Great leaders are very much in touch with their resources, and they understand how to leverage them. Jesus created whatever he needed from things that were already there. He didn’t create things out of thin air or need to acquire things. He simply took the resources available to him and then tailored those resources to achieve a certain purpose. Probably the most famous example of this is when Jesus made one loaf of bread feed thousands of people. Another example is in Mark 2:1-5, Jesus was preaching inside a crowded house. A disabled man could not get through the doorway to get healed. The man’s friends cut an opening in the roof and he was gently lowered into the house, right in front of Jesus. The man was then healed and praised by Jesus for his inventive demonstration of faith. Creative problem solving is good!
There is a very common belief that hard work is the surest route to success. Certainly, I am not against hard work. In fact, I believe that 6 days of hard work each week is both good and consistent with the scriptures. However, if hard work was truly the secret, there would be a lot more successful people. In the business I am in, I see a lot of very hard working people every day that can’t seem to turn the corner. I’ve certainly fallen into this trap a time or two (and probably will again).
Where I see people really rise to the top is when they can effectively leverage their assets (a fancier way of saying that they are resourceful).
Now, by using the term “resources” – I am not just talking about the resources that someone owns, I am speaking about anything that can be used to that person’s advantage. For example, a son might open a business and use his father as a resource for mentoring/wisdom, networking, and reputation. A guy who makes it big in a sales role might be using his great personality as a resource. In fact, you can leverage anything, including who you know, where you are located, and what ideas you have. A critical exercise is to take an inventory of all your resources and to think deeply about how you can use those resources. Trust me, it’s well worth the time commitment to do this.
Being resourceful can also be fun! Have you ever heard of a “hack”? There are multiple TV shows that tell great stories and have cool demonstrations of how to use readily available resources and “repurpose” them to serve other purposes. I even saw someone make a working urinal out of a beer keg!
By far, my favorite example of being resourceful is the genius device that saved the Apollo 13 crew from dying in their emergency return to Earth, as photographed during that trip using one of their Hasselblad cameras. After Mission Control decided to cancel Apollo 13’s moon landing following an explosion of an oxygen tank in the Service Module, the astronauts moved to the Lunar Module in order to save power that was going to be needed later for re-entry. The only problem with this plan was that the Lunar Module was designed for only two people for a 36-hour period, not three astronauts for 96 hours. They quickly discovered that carbon dioxide was building up fast, putting their lives in extreme danger. They had to change the circular CO2 scrubbers in the Lunar Module for clean ones, but they only had spare square CO2 scrubbers from the Command Module. In record time, the Crew Systems Division put together an improvised adapter using all sorts of weird and random parts, like a flight manual cover, suit pants, and socks. CAPCOM (Capsule Communicator) transmitted the instructions to the astronauts in order to assemble this “mailbox” rig—as they called it—working against the clock and trying to survive the effects of the poisonous gas which was quickly asphyxiating their brains. Talk about being under pressure! Wow!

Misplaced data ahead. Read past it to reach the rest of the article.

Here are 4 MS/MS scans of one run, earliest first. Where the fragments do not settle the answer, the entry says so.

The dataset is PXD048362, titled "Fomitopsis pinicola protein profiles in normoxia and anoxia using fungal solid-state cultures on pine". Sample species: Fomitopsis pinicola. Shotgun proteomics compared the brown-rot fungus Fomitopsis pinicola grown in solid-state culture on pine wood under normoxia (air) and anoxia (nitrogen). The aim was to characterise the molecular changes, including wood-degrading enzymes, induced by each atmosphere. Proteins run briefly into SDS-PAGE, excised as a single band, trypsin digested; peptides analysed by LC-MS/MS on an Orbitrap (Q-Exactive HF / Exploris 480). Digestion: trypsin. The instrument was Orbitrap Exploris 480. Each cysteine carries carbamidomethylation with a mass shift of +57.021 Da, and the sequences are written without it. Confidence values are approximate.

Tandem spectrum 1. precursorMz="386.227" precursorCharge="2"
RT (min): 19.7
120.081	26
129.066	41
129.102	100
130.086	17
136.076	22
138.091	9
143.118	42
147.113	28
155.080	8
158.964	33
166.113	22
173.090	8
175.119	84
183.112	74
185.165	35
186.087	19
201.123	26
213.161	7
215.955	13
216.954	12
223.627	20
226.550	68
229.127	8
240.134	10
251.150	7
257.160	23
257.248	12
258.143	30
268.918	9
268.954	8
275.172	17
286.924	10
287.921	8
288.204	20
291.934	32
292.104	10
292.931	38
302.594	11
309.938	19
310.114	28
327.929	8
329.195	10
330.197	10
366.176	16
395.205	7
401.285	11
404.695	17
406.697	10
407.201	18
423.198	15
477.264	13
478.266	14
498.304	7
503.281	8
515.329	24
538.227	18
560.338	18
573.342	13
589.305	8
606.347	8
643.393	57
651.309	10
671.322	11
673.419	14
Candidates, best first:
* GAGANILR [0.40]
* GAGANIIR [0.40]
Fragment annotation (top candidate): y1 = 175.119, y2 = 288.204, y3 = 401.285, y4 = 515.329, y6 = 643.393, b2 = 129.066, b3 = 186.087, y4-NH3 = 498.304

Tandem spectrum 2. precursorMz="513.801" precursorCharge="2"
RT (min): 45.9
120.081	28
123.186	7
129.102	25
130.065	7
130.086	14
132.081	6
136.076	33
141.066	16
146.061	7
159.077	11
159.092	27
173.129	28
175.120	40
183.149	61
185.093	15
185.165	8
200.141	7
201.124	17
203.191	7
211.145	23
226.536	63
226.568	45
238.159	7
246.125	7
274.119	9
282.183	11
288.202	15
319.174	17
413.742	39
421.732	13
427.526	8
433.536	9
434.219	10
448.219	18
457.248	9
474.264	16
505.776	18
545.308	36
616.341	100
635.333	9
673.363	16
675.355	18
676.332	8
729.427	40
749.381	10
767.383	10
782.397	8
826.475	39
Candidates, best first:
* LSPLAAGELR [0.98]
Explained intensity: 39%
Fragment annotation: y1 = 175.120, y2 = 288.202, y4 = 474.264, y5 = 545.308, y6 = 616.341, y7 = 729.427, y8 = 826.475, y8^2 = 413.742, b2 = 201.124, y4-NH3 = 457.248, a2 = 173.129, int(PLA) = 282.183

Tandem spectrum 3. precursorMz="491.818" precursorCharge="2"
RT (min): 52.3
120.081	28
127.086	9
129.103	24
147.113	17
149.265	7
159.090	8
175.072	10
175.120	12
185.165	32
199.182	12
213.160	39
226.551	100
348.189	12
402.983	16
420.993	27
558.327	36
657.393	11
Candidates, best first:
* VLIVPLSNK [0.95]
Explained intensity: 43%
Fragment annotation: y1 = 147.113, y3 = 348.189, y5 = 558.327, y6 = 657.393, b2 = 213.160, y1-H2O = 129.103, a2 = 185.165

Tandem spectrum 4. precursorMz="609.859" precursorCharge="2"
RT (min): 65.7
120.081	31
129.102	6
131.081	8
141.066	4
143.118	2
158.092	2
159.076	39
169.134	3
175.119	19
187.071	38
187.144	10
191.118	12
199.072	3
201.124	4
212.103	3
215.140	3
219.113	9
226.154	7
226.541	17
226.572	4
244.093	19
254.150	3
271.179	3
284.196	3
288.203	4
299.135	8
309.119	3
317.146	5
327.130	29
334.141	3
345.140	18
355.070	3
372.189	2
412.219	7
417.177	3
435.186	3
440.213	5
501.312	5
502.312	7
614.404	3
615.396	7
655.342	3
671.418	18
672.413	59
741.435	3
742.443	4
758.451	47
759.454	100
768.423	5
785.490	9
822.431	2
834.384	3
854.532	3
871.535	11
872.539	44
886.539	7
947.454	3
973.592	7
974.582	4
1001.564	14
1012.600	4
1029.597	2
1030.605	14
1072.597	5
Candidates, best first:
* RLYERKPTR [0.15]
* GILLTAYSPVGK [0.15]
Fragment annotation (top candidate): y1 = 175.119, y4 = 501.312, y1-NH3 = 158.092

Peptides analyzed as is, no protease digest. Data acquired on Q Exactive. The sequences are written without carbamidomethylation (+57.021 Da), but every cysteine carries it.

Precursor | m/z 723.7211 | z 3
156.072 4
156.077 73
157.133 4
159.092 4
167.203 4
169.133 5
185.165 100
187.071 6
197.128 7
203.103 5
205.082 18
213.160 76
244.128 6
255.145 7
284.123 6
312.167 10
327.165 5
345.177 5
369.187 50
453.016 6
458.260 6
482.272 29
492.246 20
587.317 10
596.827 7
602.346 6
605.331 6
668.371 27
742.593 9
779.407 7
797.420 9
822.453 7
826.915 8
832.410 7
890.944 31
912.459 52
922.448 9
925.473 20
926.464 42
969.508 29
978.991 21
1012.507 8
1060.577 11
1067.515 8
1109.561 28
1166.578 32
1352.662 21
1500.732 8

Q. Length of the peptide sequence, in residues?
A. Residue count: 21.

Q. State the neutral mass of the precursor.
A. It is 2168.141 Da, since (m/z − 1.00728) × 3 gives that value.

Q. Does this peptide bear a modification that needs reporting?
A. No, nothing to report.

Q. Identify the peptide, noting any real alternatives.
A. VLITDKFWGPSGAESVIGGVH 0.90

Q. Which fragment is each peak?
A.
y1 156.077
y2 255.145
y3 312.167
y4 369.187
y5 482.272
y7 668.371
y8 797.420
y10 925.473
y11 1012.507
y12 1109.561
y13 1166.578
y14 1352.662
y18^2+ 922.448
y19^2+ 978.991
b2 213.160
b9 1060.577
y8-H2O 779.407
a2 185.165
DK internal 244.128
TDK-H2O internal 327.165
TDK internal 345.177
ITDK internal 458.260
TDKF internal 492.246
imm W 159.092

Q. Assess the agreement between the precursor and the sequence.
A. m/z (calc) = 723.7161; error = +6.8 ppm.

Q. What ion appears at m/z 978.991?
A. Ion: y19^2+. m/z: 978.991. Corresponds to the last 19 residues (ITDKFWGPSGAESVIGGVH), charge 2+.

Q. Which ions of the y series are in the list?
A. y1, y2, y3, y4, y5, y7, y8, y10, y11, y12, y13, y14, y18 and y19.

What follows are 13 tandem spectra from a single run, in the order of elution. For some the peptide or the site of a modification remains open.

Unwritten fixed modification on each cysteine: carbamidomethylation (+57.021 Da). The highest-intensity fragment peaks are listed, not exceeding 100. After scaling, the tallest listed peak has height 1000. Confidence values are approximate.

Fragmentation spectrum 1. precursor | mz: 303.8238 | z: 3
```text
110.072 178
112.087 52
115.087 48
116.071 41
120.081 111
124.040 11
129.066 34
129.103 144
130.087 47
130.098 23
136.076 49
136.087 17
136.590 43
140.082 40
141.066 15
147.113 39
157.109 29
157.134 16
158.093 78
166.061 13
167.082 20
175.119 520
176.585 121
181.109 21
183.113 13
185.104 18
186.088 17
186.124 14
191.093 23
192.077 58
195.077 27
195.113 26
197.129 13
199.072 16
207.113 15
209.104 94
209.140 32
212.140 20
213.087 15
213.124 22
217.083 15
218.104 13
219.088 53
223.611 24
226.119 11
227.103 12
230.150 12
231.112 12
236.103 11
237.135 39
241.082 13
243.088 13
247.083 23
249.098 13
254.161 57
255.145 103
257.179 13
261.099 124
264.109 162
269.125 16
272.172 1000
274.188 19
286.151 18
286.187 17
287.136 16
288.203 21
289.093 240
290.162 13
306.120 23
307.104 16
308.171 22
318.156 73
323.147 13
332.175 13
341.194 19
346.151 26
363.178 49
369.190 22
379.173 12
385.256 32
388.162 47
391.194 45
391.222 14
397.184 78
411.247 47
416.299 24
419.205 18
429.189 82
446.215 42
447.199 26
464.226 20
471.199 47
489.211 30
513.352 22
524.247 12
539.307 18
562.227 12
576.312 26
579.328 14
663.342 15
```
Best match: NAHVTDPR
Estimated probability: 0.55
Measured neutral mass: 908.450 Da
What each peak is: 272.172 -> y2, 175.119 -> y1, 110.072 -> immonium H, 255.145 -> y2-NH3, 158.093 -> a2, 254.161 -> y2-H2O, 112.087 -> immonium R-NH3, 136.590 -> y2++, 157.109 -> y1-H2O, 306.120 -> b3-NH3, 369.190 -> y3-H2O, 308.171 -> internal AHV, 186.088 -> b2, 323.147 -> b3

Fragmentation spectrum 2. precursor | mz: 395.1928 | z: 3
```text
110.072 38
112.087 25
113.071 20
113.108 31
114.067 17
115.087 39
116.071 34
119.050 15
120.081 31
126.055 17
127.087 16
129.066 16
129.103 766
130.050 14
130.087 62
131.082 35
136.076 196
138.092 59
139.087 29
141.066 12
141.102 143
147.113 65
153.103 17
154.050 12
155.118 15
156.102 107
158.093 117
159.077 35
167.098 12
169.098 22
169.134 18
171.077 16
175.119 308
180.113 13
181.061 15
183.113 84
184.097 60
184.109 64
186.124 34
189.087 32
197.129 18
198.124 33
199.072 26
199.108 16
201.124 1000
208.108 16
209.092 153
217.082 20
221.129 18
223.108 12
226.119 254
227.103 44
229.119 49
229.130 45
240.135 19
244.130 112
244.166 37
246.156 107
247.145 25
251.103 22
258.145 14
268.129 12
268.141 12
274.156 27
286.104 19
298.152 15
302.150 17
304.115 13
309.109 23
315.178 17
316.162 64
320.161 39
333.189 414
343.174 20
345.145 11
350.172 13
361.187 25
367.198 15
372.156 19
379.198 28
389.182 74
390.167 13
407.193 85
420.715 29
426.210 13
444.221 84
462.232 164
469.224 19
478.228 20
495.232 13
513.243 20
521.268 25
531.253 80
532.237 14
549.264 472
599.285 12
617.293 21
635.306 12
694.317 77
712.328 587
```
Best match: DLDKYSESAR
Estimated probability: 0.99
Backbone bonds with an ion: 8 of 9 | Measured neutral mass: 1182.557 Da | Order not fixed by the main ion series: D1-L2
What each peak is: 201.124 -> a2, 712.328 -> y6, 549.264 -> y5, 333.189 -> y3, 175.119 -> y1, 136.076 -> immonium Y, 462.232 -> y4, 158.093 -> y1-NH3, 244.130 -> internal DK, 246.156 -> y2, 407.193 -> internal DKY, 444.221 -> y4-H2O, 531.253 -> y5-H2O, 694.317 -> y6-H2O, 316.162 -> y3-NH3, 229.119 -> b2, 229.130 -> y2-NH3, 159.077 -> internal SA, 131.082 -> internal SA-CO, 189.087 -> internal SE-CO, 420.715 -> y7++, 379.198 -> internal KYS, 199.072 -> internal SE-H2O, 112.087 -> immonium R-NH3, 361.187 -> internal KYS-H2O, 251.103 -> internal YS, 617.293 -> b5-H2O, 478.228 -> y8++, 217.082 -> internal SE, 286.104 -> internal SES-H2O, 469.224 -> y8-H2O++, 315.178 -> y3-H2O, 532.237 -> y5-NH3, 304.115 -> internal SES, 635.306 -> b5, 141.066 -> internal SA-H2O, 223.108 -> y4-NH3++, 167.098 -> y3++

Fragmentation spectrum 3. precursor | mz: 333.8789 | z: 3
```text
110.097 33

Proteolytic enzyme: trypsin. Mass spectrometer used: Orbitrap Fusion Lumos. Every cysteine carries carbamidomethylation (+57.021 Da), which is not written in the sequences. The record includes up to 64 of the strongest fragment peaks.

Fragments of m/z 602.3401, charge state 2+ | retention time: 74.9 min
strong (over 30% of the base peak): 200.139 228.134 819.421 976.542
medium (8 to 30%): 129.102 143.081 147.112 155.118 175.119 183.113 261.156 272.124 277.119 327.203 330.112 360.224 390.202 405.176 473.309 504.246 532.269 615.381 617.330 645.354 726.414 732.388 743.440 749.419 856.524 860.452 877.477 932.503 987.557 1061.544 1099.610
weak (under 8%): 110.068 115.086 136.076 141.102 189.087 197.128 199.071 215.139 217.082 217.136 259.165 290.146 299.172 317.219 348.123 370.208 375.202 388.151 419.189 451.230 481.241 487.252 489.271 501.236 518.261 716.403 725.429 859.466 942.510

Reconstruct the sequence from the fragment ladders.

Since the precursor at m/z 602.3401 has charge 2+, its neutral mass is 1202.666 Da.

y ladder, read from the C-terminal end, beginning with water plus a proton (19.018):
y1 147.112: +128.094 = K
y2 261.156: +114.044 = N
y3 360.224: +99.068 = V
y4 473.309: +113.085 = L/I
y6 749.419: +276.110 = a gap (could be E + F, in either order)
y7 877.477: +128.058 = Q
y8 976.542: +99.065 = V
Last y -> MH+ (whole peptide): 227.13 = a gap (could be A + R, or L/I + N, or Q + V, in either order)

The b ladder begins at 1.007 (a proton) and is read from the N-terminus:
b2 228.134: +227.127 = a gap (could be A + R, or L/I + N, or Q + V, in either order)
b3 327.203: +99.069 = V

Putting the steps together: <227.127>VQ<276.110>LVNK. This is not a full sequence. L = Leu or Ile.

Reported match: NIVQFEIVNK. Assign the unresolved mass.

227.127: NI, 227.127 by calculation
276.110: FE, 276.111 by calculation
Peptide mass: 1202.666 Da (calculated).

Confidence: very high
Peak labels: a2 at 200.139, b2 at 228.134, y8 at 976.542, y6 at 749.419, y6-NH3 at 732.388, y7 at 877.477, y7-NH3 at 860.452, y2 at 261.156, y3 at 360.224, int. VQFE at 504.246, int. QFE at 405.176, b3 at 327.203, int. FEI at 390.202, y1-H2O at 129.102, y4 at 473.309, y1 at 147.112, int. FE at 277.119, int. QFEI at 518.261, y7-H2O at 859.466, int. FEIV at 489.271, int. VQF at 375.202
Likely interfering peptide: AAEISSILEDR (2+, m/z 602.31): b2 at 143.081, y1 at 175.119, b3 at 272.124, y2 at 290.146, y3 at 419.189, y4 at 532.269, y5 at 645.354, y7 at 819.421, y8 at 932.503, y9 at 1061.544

Sam Walton, the man behind Wal-Mart, is another great example of a resourceful leader. Growing up during the depression, he used to milk the family cow and then bottled and sold the surplus. He later decided that the retail sales market was overpriced. He decided that he could figure out a way to sell merchandise people could actually afford. He took what was already in existence in the sales retail market and improved on the concept (in small towns across America). He eventually became the second-richest man in the world.
Great leaders see ways to use the resources they have in order to create solutions to problems and to drive forward an agenda. Resourcefulness is, for all intents and purposes, the ability to quickly, and often cleverly, find ways to overcome difficulties and problems.
Our entire economic system rewards resourcefulness. A capitalist economy that rewards the best provider based on competition demands resourcefulness and eventually weeds out those that are not. The most resourceful people will win because they will eventually win the competition. Doing more with less is how you can create profits which can then be reinvested into a company to make it stronger and stronger. Companies often start to fail when they lose their ability to be resourceful (aka wasteful). Another competitor who is more resourceful is waiting in the wings, making itself stronger and stronger.
We discussed Jesus’ ultimate act of resourcefulness in week 1:
- He trained 12 human beings who then went on to so influence the world that time itself is now recorded as being (B.C.) or (A.D.).
- This 12 person “staff” was 100% human, flawed, and certainly not divine. They were mostly illiterate, had “less than clean” backgrounds, were often irritable and childish, and cowardly. So, we’re not talking about the alpha males or the cream of the crop here.
- His leadership style was intended to be put to use by ANYONE.
- Today, he is followed by over 2.2 billion people.
I can’t think of any more impressive display of resourcefulness. Leaders could learn a lot by Jesus’ example of resourcefulness.